National Aeronautics and Space Administration (NASA) – NASA is funded at $21.5 billion, $810 million above the 2018 enacted level. This funding includes: $5.1 billion for Deep Space Exploration Systems – $294 million above the fiscal year 2018 enacted level; funding to continue the development of the Orion crew vehicle, Space Launch System, and related ground systems; and $6.7 billion for NASA Science programs – $459 million above the fiscal year 2018 enacted level. The bill funds the requested amounts for robotic and human exploration of the moon, including $504.2 million for the lunar orbital platform; $116.5 million for advanced lunar and surface capabilities; $218 million for planetary science, including rovers and science instruments; and $150 million for commercial low-earth orbit development. Funding for NASA Science Programs recommended by the Committee includes:

  • Earth Science would receive $1.9 billion or $21 million less than FY2018, but $116 million more than requested.  The report does not specifically address the Administration’s proposal to terminate four Earth science missions (PACE, OCO-3, CLARREO-Pathfinder, and the Earth facing instruments on DSCOVR). 
  • Planetary Science is funded at $2.8 billion, $539 million more than FY2018 and $523.5 million more than requested.  It more than doubles the amount for Europa Clipper compared to the request ($545 million instead of $265 million) and adds $195 million for a Europa lander.  It also specifies $210 million for developing technology for planetary missions, including $35 million for icy satellites surface technology, $10 million for the Mars helicopter for the Mars 2020 mission (which itself is funded at $650 million), and $81 million (as requested) for production of plutonium-238 for use in radioisotope power sources for planetary missions.
  • Astrophysics is slated to receive $1 billion.  Within that, the Wide-Field Infrared Survey Telescope (WFIRST) would be funded at $150 million, the same as FY2018.  The Administration wants to terminate the project. The report specifies that NASA continue development of the coronagraph as a technology demonstration and allocates $20 million for the Starshade technology demonstration.  Separately it includes $10 million to search for “technosignatures,” such as radio transmissions, in partnership with the private sector and philanthropic organizations.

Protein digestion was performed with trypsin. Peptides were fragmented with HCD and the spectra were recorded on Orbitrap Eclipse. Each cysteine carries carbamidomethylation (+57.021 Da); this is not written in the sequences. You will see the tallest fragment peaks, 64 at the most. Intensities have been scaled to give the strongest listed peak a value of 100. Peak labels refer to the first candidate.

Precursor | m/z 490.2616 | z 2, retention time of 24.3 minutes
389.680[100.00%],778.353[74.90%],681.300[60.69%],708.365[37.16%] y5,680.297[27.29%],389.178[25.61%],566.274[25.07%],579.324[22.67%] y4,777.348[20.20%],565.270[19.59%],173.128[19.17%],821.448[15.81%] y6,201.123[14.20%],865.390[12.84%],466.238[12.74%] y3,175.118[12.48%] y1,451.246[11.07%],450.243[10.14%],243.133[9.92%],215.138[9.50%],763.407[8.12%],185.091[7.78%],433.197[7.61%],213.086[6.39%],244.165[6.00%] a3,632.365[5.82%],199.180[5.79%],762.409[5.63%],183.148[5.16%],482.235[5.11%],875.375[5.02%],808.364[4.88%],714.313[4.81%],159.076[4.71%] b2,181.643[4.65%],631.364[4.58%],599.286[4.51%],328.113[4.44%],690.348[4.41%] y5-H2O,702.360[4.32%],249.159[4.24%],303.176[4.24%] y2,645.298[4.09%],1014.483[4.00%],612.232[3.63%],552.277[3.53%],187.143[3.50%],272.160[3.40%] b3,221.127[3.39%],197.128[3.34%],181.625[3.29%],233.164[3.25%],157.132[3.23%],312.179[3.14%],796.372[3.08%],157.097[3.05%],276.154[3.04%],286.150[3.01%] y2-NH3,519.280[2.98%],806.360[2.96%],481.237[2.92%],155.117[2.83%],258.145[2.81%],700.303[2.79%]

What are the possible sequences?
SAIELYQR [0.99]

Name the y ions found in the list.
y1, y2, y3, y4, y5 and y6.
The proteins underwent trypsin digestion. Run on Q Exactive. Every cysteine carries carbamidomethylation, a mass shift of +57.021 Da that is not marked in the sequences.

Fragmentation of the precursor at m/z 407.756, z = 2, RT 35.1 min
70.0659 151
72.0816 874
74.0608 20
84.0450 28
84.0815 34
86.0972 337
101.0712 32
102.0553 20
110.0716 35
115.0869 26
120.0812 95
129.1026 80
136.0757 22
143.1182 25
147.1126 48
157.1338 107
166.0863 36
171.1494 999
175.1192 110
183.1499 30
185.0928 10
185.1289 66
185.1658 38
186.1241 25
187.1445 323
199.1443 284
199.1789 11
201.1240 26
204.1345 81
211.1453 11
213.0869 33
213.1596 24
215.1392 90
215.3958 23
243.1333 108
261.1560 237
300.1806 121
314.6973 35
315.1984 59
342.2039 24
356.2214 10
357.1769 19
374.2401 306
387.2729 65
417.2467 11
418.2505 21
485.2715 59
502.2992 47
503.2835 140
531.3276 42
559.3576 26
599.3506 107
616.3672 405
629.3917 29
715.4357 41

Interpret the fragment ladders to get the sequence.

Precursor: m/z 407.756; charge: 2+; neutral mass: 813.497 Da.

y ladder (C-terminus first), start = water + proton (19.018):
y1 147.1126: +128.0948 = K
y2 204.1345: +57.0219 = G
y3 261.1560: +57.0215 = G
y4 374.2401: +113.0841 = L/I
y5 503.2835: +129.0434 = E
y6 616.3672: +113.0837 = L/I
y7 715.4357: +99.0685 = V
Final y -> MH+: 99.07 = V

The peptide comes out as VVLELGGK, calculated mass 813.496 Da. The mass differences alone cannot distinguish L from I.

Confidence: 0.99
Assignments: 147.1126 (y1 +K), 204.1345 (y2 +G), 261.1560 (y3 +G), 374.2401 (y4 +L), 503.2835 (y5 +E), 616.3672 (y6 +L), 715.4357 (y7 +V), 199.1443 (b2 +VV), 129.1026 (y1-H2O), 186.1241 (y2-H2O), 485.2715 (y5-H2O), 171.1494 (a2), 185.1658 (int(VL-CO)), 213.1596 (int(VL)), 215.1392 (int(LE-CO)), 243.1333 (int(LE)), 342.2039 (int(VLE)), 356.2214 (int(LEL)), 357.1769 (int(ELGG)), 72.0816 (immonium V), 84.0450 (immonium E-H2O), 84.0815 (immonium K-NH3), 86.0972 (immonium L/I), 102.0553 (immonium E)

• The James Webb Space Telescope would remain in a separate line item, not combined with the rest of astrophysics as requested, in order to “ensure visibility” as the project addresses a probable breach of its $8 billion cost cap.  It calls the recently announced schedule slips “an enormous disappointment.” JWST would get $304.6 million, the same as the request.
  • Heliophysics would receive $688.5 million, which is $2 million less than the request and the same as FY2018.

In a letter dated May 16, OMB called out the Committee’s funding of NSF and NOAA education programs as “not in line with the overall restraint in non-Defense spending reflected in the FY 2019 Budget request…”

The Senate Appropriations Subcommittee on Commerce-Justice-Science is scheduled to mark up its version of this bill during the week of June 11.

House Appropriations Committee Marks Up FY19 Energy and Water Appropriations Bill; Administration Opposes Committee’s Recommendations for Science and ARPA-E -- On May 16, the House Appropriations Committee approved the fiscal year 2019 Energy and Water Development and Related Agencies Appropriations bill. The legislation provides annual funding for national defense nuclear weapons activities, the Army Corps of Engineers, various programs under the Department of Energy (DOE), and other related agencies.  The bill totals $44.7 billion – $1.5 billion above the fiscal year 2018 enacted level and $8.17 billion above the President’s budget request. Funding is targeted toward national security efforts – including nuclear weapons activities – and energy and water infrastructure investments.  

Funding for energy programs within DOE is $13.4 billion – an increase of $504 million above the fiscal year 2018 enacted level. This funding is targeted to encourage U.S. economic competitiveness and help advance the nation’s goal of an “all-of-the-above” solution to energy independence. Research and development to advance coal, natural gas, oil, and other fossil energy technologies, which will help the country make greater use of our rich natural energy resources and help keep down energy costs, are funded at $785 million – $58 million above the fiscal year 2018 enacted level. In addition, to promote innovation and growth in nuclear energy, research, development, and demonstration activities are funded at $1.2 billion – $128 million above the fiscal year 2018 enacted level. Energy efficiency and renewable energy programs are cut by $243 million compared to fiscal year 2018.  The bill includes $6.6 billion for science research – an increase of $340 million above the 2018 enacted level. This funding supports basic energy research, the development of high-performance computing systems, and research into the next generation of energy sources. These investments lay the groundwork for a more secure energy future, helping to reduce the nation’s dependence on foreign oil and ensuring continued economic growth.  The bill also rejects the Administration’s proposal to terminate the ARPA-E program.  Instead, the Committee recommends $325 million for ARPA-E in FY 2019.